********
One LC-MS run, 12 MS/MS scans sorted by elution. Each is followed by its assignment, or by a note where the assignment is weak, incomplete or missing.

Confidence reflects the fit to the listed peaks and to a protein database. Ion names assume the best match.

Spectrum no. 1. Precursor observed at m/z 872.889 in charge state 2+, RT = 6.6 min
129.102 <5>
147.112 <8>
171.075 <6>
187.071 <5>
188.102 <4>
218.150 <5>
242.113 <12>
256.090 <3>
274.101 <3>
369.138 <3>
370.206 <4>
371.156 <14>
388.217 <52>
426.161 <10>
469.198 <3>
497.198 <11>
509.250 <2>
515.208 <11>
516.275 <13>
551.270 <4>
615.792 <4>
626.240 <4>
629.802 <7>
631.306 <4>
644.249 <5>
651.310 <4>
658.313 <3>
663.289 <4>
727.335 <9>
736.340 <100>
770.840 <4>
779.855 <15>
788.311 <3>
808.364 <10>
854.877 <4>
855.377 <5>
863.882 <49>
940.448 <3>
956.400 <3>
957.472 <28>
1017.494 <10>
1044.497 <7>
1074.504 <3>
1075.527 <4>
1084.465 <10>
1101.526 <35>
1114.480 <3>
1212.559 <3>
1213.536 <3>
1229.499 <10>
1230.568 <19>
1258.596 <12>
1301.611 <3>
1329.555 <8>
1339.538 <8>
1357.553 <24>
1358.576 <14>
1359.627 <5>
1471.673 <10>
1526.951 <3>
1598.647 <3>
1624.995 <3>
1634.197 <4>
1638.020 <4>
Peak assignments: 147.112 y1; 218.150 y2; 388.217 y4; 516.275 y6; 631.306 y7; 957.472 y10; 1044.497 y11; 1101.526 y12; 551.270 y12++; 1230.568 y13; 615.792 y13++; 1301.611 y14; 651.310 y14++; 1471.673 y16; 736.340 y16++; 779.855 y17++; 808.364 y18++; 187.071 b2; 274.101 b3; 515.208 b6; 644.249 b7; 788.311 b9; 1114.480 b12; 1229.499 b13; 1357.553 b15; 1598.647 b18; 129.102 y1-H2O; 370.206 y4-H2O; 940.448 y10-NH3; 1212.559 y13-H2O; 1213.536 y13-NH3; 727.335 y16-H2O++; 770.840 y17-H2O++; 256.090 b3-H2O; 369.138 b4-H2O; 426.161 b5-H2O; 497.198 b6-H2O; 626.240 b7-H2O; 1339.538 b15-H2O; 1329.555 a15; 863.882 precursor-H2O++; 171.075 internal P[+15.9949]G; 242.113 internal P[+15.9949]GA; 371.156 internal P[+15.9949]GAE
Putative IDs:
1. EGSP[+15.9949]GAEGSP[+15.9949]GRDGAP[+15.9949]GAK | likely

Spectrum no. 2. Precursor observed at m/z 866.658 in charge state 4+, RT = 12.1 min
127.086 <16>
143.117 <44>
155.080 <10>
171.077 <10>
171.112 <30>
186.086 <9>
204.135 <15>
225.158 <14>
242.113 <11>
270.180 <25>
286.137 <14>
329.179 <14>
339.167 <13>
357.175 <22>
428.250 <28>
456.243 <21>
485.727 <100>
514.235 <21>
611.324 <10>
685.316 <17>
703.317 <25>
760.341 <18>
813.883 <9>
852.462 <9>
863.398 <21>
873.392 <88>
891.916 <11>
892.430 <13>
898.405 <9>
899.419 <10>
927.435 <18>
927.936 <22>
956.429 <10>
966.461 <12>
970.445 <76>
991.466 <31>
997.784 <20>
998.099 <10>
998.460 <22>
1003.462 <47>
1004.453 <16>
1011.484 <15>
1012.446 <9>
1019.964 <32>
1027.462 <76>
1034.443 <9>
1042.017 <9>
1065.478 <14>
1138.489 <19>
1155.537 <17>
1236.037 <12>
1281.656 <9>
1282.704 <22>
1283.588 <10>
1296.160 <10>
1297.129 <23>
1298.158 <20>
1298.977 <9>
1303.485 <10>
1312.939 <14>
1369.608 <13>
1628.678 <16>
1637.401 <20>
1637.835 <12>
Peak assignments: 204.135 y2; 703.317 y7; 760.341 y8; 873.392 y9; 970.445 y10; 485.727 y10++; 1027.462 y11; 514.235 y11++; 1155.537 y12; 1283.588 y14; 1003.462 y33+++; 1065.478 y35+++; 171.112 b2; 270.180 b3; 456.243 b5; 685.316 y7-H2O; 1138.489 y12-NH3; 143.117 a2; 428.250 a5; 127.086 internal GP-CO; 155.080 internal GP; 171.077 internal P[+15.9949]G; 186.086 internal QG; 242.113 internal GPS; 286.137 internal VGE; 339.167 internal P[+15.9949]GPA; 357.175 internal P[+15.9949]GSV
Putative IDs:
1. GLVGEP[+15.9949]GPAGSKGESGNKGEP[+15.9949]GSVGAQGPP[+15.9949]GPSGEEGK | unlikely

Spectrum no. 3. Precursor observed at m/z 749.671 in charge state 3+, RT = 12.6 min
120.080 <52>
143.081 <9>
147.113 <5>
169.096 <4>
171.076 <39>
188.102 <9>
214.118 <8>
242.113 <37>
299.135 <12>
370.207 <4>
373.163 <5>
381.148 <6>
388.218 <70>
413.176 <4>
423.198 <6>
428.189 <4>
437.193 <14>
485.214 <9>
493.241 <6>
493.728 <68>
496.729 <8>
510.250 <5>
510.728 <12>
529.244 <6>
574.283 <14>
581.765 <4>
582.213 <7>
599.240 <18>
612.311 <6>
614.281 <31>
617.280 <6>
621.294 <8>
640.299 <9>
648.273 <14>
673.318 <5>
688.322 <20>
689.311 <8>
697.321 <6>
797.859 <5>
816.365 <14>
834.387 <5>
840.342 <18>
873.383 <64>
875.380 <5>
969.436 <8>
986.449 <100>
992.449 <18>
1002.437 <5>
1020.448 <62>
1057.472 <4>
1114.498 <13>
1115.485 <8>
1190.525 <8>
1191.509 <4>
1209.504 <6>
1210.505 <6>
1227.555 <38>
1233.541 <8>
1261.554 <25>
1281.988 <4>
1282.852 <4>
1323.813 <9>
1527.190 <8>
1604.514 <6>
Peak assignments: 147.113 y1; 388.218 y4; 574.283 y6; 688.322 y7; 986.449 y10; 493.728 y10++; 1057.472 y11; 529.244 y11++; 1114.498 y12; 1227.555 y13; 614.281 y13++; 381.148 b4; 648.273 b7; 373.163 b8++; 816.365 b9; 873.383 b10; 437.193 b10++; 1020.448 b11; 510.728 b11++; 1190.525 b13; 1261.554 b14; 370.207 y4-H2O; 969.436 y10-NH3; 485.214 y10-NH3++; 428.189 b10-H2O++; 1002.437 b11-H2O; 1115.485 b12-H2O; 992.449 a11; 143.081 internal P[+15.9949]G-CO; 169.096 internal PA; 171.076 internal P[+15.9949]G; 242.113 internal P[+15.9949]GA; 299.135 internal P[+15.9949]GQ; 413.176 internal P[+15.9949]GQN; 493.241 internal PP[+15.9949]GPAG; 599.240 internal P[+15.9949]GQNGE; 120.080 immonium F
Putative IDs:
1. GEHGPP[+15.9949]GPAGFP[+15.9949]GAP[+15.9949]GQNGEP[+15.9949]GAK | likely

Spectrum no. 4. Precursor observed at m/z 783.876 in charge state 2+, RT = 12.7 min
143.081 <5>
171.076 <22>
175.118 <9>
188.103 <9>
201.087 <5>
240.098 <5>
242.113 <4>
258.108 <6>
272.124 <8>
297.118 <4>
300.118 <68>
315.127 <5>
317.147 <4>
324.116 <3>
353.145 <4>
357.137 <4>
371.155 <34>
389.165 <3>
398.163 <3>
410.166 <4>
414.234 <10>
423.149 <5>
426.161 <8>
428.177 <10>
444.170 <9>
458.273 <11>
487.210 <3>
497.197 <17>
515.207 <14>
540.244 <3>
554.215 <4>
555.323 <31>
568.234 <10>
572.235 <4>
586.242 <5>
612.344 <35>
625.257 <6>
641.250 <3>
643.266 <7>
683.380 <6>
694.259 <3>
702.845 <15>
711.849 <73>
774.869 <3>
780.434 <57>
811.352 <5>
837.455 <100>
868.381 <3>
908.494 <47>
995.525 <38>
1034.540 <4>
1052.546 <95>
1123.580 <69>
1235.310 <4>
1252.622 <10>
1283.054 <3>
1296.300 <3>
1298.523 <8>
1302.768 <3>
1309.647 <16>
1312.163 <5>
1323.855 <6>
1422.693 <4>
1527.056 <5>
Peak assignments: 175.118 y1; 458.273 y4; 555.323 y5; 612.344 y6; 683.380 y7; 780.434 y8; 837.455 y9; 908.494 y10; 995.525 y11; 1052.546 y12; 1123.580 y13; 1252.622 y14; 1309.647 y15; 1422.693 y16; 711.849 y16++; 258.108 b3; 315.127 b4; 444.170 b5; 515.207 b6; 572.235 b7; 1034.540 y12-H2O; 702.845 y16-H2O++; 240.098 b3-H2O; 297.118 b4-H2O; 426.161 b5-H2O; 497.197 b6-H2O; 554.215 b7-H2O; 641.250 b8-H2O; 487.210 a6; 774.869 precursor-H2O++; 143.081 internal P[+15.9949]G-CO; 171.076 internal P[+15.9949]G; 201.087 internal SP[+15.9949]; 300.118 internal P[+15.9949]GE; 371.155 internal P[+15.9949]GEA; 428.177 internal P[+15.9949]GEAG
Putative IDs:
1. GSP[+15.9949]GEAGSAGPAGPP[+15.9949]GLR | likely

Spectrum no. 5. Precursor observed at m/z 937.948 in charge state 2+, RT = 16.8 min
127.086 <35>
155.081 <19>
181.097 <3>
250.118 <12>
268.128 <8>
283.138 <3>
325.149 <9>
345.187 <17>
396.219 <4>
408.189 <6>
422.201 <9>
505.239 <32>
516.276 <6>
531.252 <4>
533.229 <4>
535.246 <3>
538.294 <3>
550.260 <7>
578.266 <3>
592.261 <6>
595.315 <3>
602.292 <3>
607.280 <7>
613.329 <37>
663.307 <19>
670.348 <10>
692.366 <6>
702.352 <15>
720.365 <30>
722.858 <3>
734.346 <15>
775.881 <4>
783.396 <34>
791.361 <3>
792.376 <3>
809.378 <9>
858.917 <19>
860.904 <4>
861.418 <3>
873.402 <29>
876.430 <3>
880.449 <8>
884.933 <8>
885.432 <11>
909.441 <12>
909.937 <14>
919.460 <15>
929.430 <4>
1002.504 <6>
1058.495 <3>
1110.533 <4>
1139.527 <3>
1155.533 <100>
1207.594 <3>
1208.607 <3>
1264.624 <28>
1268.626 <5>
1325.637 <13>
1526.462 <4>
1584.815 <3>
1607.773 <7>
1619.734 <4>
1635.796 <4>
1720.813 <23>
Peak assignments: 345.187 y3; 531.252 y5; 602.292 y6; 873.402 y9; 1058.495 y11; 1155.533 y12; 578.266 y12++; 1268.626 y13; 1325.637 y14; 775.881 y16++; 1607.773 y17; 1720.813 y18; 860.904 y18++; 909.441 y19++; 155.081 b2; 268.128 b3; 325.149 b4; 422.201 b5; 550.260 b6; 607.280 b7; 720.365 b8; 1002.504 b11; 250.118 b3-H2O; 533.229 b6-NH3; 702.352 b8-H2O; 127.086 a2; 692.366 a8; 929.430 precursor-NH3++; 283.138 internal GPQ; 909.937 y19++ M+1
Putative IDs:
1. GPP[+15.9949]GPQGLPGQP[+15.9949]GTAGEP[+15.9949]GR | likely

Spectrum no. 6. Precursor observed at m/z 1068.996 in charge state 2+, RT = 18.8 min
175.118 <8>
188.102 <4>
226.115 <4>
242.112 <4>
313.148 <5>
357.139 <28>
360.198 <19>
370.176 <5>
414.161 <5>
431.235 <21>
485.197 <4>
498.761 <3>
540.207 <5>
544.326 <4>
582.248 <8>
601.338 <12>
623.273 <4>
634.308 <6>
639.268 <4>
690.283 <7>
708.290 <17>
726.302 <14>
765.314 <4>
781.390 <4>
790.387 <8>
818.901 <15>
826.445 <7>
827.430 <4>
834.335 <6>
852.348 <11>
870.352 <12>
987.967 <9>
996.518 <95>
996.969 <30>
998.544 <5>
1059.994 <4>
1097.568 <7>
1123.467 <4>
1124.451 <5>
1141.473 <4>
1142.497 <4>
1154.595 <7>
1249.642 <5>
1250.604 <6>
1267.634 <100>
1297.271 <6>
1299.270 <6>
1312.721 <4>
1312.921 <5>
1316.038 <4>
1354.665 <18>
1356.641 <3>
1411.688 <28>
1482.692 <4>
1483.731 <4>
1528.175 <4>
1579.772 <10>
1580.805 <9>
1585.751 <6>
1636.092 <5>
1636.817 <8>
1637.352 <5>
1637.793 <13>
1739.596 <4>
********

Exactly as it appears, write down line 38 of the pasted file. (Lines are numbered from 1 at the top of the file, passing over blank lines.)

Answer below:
854.877 <4>